Impersonation of an officer by defendant Caroline Wedding; As noted in Plaintiffs’ pleadings, Caroline Wedding, president of the local humane society, was presented as “Animal Control Officer,” and also introduced herself as such to Hoffmann and Lulling. In reality, Humane Society of Marion County was “of Marion County” in name only, a 501(c)(3) volunteer charity, and not in any way connected to the Marion County Sheriff’s Department -which by law is Animal Control for the county of Marion. To this day, Ms. Wedding presents herself as an Animal Control officer, as a means to gain “color of law” access to and interference with private properties. The courts failed to address this illegality in its entirety.
Destruction and conversion of property seized as evidence, without court order: This was addressed as Issues Fifteen B. and C. of Appellants’ Brief and not addressed by the courts. Defendant/Appellee Carol Hedges, by her own admission in the lower courts, destroyed cages she felt her people could not get clean enough for her liking. She destroyed nearly half the animals seized, with no charges ever filed, and before the first court hearing, without any court order or authorization, later claiming “permission” from the District Attorney and the Animal Health Commission agent. Fowl were destroyed despite a Texas Animal Health Commission hold order.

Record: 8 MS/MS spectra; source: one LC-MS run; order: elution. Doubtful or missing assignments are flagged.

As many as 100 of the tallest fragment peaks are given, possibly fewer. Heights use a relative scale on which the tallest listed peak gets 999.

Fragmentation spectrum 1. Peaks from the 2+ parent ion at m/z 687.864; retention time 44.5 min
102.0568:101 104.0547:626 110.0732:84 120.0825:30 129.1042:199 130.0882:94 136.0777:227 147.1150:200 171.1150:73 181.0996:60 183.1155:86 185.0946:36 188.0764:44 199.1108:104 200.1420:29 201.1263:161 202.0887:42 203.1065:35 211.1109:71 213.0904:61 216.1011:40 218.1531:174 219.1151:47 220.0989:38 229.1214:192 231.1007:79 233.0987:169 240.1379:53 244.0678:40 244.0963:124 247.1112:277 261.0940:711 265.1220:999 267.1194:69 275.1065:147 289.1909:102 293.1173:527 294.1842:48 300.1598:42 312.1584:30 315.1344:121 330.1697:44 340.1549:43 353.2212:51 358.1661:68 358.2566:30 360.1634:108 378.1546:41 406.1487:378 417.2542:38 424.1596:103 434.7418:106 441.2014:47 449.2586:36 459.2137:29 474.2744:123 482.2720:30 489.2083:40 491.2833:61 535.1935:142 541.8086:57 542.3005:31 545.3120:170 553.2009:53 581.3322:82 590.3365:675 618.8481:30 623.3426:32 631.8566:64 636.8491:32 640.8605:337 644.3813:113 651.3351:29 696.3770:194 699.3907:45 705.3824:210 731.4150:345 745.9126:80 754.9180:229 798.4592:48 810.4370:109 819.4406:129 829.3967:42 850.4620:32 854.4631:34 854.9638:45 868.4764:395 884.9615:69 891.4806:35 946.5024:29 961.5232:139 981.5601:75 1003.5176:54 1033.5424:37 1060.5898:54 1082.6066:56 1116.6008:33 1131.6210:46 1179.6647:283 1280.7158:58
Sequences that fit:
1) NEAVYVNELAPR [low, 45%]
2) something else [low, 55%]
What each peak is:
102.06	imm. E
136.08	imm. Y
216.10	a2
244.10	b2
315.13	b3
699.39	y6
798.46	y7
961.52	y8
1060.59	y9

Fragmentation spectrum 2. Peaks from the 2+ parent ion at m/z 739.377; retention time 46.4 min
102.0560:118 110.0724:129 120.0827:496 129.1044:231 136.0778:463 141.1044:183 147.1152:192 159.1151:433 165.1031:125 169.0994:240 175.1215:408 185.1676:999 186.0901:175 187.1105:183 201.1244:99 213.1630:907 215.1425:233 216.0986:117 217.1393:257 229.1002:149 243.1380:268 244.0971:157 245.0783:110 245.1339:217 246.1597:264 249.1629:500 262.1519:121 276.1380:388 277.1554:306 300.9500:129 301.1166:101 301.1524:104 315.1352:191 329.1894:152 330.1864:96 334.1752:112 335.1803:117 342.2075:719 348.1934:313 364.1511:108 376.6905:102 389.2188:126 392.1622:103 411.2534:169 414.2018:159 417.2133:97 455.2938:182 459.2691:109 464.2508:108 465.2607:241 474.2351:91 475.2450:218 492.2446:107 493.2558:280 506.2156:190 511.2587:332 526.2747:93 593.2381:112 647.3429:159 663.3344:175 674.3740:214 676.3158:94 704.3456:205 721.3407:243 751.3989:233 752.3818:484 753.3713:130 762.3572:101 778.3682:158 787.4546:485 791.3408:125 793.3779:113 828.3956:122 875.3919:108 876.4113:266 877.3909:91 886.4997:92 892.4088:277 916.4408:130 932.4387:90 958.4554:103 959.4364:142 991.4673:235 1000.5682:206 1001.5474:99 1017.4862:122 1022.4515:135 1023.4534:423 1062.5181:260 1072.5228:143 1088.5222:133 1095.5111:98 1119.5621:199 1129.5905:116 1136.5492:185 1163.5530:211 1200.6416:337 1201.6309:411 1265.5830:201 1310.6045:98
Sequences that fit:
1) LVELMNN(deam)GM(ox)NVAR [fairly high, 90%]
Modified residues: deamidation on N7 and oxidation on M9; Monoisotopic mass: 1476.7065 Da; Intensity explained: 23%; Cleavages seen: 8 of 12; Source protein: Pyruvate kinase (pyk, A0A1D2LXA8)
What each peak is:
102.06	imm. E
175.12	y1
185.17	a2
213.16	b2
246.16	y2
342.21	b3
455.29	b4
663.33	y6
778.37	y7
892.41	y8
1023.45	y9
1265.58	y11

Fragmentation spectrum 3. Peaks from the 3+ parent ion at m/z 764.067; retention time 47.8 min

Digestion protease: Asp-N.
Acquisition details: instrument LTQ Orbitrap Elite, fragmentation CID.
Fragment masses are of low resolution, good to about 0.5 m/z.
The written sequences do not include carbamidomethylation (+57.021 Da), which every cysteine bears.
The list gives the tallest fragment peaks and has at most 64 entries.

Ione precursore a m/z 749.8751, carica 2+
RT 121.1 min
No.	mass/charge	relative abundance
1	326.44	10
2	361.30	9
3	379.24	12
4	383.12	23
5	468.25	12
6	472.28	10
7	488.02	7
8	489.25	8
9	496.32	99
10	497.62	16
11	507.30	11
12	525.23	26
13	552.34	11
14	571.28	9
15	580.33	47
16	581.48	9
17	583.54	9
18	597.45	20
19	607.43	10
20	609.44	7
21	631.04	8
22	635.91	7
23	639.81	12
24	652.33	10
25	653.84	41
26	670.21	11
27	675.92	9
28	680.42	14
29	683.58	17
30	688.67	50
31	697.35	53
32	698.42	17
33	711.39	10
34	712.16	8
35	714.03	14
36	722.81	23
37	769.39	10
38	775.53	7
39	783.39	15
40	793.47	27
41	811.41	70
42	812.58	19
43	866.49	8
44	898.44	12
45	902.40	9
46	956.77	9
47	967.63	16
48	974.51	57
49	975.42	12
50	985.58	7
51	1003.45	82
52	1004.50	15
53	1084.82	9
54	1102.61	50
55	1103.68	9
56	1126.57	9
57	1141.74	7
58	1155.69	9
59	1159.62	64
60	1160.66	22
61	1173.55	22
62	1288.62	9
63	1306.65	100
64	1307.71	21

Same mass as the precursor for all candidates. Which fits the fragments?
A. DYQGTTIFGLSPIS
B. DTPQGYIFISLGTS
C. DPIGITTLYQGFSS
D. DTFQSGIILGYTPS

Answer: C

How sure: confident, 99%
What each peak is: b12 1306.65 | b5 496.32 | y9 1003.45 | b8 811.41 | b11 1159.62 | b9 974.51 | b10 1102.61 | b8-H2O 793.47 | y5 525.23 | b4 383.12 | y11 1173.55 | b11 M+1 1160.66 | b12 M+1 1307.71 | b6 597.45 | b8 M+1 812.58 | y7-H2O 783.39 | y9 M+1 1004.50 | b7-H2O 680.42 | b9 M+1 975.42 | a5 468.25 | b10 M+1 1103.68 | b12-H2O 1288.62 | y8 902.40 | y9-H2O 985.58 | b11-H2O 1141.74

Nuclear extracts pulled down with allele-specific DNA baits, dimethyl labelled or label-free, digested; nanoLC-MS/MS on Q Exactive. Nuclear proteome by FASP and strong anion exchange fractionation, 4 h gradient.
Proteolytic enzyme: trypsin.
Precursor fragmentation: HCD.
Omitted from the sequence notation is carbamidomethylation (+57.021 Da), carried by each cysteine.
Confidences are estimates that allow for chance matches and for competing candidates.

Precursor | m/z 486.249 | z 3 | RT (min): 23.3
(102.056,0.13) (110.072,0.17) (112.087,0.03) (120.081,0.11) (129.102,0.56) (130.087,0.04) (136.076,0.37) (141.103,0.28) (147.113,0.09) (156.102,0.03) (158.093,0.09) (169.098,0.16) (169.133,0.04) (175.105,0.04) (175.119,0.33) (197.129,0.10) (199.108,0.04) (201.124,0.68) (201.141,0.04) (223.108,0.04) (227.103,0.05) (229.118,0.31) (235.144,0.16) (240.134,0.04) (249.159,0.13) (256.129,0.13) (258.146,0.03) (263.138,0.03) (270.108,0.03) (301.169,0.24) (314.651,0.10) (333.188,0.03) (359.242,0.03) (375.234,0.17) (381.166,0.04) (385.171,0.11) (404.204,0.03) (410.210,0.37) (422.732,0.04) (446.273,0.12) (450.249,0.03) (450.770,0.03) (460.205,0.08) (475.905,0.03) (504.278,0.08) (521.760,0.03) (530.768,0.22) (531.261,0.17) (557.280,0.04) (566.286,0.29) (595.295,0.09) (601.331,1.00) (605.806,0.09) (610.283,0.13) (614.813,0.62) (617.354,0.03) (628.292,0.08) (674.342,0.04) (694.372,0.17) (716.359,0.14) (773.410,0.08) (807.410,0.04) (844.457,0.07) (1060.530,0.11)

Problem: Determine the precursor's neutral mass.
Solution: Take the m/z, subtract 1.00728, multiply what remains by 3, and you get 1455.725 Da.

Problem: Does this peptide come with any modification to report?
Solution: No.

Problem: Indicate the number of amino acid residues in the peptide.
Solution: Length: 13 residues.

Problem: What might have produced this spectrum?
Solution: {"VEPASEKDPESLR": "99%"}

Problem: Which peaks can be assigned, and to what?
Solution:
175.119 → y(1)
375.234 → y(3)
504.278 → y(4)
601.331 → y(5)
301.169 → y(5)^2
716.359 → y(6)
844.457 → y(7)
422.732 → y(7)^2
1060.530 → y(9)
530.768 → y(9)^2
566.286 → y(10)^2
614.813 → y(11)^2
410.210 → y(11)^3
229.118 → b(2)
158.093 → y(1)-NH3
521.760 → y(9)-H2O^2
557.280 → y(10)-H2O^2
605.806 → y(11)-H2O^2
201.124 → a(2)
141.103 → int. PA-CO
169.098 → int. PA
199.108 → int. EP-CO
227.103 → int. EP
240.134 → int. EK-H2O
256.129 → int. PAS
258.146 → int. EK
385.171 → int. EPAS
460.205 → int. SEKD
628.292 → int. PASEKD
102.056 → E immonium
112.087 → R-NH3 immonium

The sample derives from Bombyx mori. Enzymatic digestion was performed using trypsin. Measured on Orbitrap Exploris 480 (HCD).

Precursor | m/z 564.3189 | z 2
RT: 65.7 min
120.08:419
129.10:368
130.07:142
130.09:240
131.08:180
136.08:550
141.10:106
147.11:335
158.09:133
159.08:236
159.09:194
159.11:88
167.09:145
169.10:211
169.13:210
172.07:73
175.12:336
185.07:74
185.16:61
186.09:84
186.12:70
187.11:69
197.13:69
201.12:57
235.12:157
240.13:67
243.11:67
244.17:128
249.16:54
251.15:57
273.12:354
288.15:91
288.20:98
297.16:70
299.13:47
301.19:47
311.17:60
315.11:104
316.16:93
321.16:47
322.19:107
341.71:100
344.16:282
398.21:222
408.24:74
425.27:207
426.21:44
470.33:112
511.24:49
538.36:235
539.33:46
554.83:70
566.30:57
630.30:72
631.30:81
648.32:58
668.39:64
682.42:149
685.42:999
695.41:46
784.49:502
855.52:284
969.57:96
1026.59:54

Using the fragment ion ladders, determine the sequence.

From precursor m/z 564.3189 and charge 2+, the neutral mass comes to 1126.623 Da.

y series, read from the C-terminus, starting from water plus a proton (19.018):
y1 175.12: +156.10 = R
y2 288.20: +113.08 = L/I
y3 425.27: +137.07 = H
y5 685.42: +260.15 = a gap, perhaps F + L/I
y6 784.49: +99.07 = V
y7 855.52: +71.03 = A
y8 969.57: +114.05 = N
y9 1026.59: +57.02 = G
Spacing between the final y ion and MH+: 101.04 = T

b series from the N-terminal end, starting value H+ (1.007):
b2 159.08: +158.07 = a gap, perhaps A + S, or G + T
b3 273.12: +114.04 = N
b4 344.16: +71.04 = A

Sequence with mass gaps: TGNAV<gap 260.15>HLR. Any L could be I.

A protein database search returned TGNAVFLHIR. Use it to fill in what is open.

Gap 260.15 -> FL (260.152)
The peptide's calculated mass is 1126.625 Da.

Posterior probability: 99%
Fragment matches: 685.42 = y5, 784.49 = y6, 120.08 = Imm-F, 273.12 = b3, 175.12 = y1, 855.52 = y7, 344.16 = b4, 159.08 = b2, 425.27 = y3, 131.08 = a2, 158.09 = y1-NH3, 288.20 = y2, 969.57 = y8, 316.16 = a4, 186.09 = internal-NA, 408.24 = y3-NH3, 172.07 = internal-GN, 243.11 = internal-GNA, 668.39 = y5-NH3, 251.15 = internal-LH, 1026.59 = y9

Fruit of the Poisoned Tree evidence not excluded from JP and County Courts: Motions were filed in the county court by Appellants, including to strike evidence from unwarranted searches and from warranted search, based on Fruit of the Poisoned Tree doctrine. All motions filed by Appellants were totally ignored by Judge Parker, who declared during trial that he was only interested in what the Appellants “had done” and would not hear any arguments regarding the actions of the officials and others.